What a party pooper! Just when it seemed like the U.S. jobs market was on a roll, the July NFP turned out to be a disappointment. Analysts had high hopes for this release, as hiring was expected to increase by 184,000 for the month, following the 195,000 rise in employment initially reported for June.
Not only did the actual figure for July miss expectations when it printed at 162,000, but the previous month’s reading was revised down to just 188,000. Average hourly earnings also disappointed, as it showed a 0.1% decline instead of the estimated 0.2% uptick.
The good news though, is that the jobless rate fell a couple of notches from 7.6% to 7.4% while average hourly earnings are still up by 1.9% for the year.
So, did the U.S. jobs market improve or not? A closer look at the components of the NFP report should give us a better idea of how the labor market fared in July.
As it turns out, most of the jobs added last month were just part-time ones. Full-time hiring picked up by 92,000 while part-time employment increased by nearly twice as much at 174,000.
One reason that could explain this is the passing of the Affordable Care Act, which would impose penalties on employers that don’t provide health insurance to its full-time staff. With that, firms probably opted to put workers on part-time status or scale back working hours.
Hiring in the private sector fell short of expectations, as employment in this area rose by only 161,000 instead of the estimated 195,000. In addition, the services sector accounted for most of the increase in hiring while the construction industry showed a decline.
Meanwhile, there was barely any change to the number of government employees for the month.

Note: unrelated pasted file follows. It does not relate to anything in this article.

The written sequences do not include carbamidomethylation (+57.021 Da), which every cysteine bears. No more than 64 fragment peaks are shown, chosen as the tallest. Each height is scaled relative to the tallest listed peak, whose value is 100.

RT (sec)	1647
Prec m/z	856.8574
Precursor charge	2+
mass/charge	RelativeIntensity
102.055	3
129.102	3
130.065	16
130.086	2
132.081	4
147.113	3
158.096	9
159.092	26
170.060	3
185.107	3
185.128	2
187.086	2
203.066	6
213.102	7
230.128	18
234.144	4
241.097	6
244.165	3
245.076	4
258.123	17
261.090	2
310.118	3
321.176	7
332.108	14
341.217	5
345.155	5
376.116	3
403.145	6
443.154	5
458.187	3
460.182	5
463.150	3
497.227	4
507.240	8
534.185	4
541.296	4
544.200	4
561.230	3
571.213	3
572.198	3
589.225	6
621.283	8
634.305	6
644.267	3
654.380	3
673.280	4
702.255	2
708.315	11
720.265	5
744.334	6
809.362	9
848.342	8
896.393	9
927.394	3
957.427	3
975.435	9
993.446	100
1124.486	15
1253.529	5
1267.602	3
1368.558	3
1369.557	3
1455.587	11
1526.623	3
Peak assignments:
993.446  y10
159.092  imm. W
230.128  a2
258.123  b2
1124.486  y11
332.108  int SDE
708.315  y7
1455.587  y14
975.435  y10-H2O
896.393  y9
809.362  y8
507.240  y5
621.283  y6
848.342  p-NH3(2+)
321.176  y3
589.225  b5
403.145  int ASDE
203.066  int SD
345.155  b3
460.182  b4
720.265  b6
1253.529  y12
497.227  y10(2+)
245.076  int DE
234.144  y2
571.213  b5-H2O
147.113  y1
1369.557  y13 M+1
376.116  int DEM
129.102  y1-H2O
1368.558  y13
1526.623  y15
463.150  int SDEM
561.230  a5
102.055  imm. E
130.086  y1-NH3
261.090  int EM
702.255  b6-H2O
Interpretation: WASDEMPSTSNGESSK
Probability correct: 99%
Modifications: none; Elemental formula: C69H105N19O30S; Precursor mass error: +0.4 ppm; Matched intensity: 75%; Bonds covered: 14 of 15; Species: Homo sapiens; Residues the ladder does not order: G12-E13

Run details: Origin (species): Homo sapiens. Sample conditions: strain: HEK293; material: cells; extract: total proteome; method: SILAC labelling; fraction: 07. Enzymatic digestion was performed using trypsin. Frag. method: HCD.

Perhaps the brightest spot that came along with the report was the downtick in the unemployment rate. The 7.4% reading is actually the lowest figure we’ve seen in four and a half years! Mind you, this also brings the Fed closer to its 6.5% unemployment rate target.
A few market junkies argue that the 0.2% downtick from June’s 7.6% reading was the reason why the dollar’s sell-off wasn’t sustained. As you can see, the rise in EUR/USD was pretty limited. Heck, it didn’t even test the 1.3300 handle!
In my opinion, there are two main takeaways from the report.
One, although it is far from spectacular, the employment data for July still signals that the U.S. is on the right track of recovery.
On one hand, we saw stronger economic growth in Q2 2013 and a lower unemployment rate (which the Fed uses as a basis for its economic assessment). But on the other, we have weaker payrolls.
What do you think? Will the disappointing headline figure convince the Fed to hold off tapering? Or will the drop in the unemployment rate be enough for them to go ahead with it?